Creating An Embellished Victorian Gown

This entry is the first in a series for building a Steampunk or Victorian costume, but you may, if you wish, use the technique described for any kind of dress, including a wedding gown, bridesmaid gown, or prom dress. It is cute, easy, cheap, and just adds a bit of flare.

Most women have a cache of long formal dresses somewhere in their home: leftover bridesmaid gowns, prom or formal dresses, and even an old wedding dress. This tutorial will teach you how to reinvent them as a part of your steampunk costume. If you do not have a dress, I will teach you how to find one. If you choose to use this technique on a bought dress as a form of embellishment, just follow the instructions and do not proceed to the following blog entries.


When looking for the dress, be sure to find something that has a full skirt and a formed bodice. It doesn’t matter if there are sleeves or not. All that matters is that the bodice area fits well and is somehow structured, and that the skirt is full-length, and full enough to poof up with a few petticoats. You’re going to want something that doesn’t have too much detail, and is in a color that you like.

Thrift stores are fantastic for this kind of thing. You can buy a great, full-skirted gown, and have it cleaned, dyed, whatever. A solid color with no beadwork is preferred, but not necessary. You’ll see what I mean as you read on.

My dress was given to me by a young lady who wore it to a prom. It is a Jessica McLintock, in a pale silver. It is fully lined, has a petticoat or “crinoline” built in, and a boned bodice, rather like a corset. This dress was free, which is the best thing ever, but usually, you can find one for less than 25 dollars on eBay or at a thrift store.

Embellishing the dress with lace

What you’ll need:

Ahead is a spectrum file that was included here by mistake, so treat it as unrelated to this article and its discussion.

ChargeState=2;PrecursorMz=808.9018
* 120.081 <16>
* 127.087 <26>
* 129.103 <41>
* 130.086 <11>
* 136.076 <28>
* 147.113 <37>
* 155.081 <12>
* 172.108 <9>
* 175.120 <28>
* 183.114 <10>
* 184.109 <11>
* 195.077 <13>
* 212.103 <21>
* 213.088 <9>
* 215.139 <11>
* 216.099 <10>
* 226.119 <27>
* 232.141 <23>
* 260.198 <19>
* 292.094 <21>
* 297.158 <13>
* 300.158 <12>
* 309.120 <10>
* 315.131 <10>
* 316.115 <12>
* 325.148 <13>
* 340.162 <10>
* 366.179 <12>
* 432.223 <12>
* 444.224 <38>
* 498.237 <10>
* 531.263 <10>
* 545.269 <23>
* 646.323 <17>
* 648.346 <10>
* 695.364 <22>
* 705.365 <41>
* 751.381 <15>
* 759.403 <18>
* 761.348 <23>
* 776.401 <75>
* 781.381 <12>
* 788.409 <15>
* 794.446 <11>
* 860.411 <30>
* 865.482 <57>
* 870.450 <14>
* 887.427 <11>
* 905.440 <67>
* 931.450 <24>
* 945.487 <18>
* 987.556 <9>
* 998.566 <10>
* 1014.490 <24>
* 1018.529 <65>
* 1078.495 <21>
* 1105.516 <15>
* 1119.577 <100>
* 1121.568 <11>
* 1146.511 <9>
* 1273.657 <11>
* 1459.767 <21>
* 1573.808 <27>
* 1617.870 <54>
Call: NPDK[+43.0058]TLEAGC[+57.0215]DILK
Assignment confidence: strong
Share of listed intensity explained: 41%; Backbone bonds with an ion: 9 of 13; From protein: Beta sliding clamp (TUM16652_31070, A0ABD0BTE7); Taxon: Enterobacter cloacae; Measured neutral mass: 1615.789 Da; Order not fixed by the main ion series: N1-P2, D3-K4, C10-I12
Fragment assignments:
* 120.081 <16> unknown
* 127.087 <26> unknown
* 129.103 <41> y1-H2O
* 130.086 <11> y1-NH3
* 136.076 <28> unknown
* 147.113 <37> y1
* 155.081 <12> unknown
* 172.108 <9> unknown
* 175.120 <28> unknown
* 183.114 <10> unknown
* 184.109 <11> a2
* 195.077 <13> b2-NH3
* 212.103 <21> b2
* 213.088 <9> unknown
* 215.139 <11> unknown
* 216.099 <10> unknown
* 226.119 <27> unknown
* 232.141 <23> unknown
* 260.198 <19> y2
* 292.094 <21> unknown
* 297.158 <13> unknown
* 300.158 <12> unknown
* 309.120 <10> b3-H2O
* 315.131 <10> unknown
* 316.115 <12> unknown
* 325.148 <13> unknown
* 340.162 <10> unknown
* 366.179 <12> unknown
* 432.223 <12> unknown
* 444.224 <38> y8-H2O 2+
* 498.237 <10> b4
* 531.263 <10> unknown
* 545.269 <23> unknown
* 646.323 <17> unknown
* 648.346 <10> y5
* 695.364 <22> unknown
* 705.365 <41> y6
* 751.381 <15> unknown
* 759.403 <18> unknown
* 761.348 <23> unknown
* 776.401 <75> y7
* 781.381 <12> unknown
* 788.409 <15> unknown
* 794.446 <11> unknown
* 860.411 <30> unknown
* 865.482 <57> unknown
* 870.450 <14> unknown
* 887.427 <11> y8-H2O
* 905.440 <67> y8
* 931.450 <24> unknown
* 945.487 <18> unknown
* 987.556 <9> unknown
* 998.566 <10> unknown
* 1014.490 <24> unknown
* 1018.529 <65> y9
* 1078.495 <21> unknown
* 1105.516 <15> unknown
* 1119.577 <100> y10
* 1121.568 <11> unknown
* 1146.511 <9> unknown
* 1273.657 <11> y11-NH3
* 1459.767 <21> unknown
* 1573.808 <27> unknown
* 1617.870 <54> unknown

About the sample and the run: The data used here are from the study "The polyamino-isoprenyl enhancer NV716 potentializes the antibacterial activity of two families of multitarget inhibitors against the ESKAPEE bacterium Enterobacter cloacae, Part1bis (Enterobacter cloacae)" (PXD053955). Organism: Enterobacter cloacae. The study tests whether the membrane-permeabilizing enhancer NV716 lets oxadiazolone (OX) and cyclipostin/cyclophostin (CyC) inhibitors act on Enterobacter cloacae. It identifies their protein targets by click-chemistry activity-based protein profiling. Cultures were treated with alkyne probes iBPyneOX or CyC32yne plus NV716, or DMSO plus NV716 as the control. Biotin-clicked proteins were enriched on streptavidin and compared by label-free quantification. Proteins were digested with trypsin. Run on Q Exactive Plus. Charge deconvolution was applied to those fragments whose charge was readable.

• Dress
  • Measuring tape
  • Thread (go with all purpose or silk in a color that matches your lace)
  • needle
  • Scissors
  • Masking tape
  • A length of ribbon or cord long enough to fit around the waist of the dress and tie
  • Lace fabric (yardage will be determined in a moment) in a color that contrasts with the color of the dress. If you are creating the steampunk or Victorian costume, pick a color of lace that will match your bustle or your accessories.
  • An extra length of wide, satin ribbon (not mandatory, but will be inserted into bodice for comfort purposes)
  • Straight pins


If you don’t have a mannequin or sewing dummy, this will be very difficult to do, but you can probably manage it if you work with the dress out flat on the floor and work very carefully. If that doesn’t seem like your bag, just have a friend or family member you trust with a needle, work on the dress while you wear it. You can be your own dummy.


  1. Put the dress on your dummy or mannequin
  2. Find the waist seam, which should circle the waist attaching the bodice to the skirt. If your dress does not have a waist seam, but is a smooth fabric, establish the waist by trying it on, and mark the waist with masking tape. This line is crucial in creating the gather or bunched-up rouging of the lace.Image
  3. Measure the seam or marked line (NOT YOUR WAIST) and multiply the measurement by 2.5
  4. This determines how many yards of 60” lace fabric you need to buy. If you’re not making the costume, but are embellishing, say, a prom dress that is shorter than floor length, it’s ok to use a shorter width fabric. Just make sure the fabric is wide enough to span from the top of the dress all the way to the hemline, without a break. This will prevent you from having to hem, piece, or generally frustrate yourself. If using a floor-length gown, find 60” lace fabric. I found mine online at Fabric.com, and got it for 5 dollars a yard.
  5. Find the middle of the length of fabric and pin this to your mannequin’s “center front”. Do not pin it to the dress, but to the mannequin so that the entire dress is covered by the length of lace, smoothly.Image